Lawmaker In Australia Pushes For Cannabis Decriminalization
Cannabis policies can take on many forms around the globe. Unfortunately, the most common form is prohibition. Cannabis reform is thankfully spreading across the globe, however, the majority of countries on the planet still prohibit cannabis.
A far superior yet rarer form of cannabis policy is adult-use legalization. Currently, only Uruguay and Canada have this policy in place. Many countries also permit the legal use of cannabis for medical purposes.
One policy area that is somewhat in between the others is cannabis decriminalization.
Cannabis decriminalization is not the same as legalization in that there is still a penalty for cannabis possession, yet it is also not the same as full-prohibition because cannabis possession is treated as a civil infraction under a decriminalization policy and not treated as a criminal offense.
Cannabis decriminalization appears to be the favored policy for at least one lawmaker in Australia. Per Daily Mail:
Calls for cannabis to be decriminalised are growing with one MP saying the drug is no more addictive than booze or tobacco.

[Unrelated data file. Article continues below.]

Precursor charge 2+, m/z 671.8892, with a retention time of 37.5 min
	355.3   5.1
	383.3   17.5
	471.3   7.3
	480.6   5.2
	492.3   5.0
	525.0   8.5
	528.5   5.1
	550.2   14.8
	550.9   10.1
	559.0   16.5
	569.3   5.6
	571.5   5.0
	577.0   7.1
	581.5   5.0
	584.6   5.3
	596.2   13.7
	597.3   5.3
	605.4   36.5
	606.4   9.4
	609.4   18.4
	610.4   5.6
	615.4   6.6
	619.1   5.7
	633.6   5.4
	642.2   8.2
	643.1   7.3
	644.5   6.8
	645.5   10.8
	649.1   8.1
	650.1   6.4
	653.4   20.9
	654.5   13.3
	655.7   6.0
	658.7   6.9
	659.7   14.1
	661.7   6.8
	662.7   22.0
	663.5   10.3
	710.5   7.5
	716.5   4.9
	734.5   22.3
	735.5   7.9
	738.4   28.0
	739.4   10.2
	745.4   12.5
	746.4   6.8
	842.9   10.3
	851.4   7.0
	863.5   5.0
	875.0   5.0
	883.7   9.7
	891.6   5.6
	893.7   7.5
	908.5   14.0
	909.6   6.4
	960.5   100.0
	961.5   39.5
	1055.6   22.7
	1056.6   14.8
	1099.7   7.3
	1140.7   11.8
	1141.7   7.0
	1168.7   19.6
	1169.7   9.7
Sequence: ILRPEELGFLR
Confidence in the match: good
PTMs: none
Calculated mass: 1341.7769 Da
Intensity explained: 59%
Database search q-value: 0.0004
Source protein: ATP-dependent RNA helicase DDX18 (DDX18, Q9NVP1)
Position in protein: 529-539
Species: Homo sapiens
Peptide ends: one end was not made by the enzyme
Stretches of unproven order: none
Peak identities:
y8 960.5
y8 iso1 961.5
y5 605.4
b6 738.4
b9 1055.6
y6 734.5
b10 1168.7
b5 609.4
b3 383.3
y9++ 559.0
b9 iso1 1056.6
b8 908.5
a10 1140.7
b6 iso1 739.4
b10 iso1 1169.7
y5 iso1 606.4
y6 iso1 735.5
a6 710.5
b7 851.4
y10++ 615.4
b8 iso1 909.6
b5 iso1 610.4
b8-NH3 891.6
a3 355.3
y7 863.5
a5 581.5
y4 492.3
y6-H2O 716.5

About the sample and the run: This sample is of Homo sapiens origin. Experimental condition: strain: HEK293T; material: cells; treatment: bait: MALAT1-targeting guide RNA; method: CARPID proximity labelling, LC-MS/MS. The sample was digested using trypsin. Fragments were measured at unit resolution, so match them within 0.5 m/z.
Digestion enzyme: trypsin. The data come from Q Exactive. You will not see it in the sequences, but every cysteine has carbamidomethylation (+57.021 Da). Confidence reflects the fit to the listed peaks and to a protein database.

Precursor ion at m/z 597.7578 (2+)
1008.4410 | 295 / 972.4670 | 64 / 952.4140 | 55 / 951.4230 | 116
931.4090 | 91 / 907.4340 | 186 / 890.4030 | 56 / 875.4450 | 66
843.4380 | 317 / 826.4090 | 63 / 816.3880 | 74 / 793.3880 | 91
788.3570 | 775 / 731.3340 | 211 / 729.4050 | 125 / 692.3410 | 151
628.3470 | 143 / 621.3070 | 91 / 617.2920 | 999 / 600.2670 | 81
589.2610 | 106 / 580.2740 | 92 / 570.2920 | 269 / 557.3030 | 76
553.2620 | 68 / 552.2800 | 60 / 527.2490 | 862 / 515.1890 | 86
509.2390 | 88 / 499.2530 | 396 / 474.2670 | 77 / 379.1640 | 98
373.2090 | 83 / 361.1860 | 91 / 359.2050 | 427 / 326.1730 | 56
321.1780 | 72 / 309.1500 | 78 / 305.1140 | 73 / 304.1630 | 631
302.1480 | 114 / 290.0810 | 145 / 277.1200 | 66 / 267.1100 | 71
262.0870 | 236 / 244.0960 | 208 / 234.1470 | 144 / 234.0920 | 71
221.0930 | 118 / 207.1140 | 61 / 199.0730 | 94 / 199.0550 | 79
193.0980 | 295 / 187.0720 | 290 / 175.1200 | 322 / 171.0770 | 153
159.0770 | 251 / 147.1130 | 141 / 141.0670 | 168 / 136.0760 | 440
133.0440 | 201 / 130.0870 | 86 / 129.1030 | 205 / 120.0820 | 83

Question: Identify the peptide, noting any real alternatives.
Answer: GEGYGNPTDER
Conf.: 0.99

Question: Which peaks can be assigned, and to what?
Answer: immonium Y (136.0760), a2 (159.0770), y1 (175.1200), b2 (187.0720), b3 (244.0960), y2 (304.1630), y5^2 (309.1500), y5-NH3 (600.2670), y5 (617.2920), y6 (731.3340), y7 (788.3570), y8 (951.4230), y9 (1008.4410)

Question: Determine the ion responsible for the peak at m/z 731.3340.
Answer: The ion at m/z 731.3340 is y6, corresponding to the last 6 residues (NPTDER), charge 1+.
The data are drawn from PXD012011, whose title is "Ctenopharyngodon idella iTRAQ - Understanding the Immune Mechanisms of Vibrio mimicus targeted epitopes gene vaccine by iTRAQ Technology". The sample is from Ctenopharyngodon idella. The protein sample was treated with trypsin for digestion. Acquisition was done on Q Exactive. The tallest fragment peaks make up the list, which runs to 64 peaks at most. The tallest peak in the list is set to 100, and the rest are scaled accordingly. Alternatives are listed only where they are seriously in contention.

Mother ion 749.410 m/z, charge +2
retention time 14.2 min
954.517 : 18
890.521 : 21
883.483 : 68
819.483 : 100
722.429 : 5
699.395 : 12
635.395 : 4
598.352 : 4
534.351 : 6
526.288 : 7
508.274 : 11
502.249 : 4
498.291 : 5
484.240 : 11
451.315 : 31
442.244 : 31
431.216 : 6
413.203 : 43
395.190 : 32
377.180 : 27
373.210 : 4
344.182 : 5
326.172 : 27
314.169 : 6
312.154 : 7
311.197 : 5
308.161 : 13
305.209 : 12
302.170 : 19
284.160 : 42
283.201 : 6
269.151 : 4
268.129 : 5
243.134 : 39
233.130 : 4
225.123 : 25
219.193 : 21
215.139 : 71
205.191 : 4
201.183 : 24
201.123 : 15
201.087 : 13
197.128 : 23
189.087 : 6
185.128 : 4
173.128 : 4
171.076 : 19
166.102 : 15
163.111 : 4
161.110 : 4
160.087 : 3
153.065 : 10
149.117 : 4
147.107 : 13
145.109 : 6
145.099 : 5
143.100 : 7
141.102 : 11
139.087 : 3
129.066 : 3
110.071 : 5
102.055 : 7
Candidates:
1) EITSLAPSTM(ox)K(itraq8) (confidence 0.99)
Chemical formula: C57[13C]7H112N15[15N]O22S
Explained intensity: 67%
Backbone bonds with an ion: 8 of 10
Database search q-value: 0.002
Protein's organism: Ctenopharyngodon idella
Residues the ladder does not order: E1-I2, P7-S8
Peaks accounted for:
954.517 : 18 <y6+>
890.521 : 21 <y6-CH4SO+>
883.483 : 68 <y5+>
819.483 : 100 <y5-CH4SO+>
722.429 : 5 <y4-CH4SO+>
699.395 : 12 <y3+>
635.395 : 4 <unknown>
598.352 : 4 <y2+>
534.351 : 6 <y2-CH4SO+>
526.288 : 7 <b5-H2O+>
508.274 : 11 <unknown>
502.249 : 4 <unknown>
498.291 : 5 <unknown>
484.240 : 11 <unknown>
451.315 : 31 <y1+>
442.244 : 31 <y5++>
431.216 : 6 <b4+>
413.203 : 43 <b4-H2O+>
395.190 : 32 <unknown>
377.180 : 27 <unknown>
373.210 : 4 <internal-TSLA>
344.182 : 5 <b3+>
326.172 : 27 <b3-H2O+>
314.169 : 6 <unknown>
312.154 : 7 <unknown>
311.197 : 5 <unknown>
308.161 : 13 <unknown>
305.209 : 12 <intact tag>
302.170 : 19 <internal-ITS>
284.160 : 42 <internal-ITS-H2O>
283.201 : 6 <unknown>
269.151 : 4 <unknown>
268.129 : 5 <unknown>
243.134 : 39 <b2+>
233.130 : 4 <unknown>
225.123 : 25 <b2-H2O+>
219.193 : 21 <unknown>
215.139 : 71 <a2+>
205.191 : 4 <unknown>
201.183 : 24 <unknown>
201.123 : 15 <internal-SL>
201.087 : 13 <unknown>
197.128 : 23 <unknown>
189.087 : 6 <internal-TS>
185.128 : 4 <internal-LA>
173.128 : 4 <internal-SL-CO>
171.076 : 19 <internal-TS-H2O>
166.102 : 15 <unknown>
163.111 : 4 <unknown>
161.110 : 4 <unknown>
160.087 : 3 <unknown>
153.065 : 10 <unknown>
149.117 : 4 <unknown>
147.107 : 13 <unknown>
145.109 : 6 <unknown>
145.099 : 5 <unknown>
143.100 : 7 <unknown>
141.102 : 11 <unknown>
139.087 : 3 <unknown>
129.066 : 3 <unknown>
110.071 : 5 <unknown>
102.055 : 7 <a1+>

New South Wales Labor MP Rose Jackson told parliament on September 23 legalising the drug would be ‘economically sensible’.
Decriminalization and legalization are often used interchangably by lawmakers even though they are not actually the same thing.
With that being said, even decrminalization is an economically sensible public policy because it lets cops go after real criminals instead of prosecuting and incarcerating people for cannabis.
MP Jackson is 100% correct that cannabis is no more addictive than alcohol or tobacco and cannabis should be regulated in Australia as such.
Unlike tobacco and alcohol, the cannabis plant has never killed anyone. If alcohol and tobacco are legal in Australia and can be properly regulated, then the same should be true for cannabis.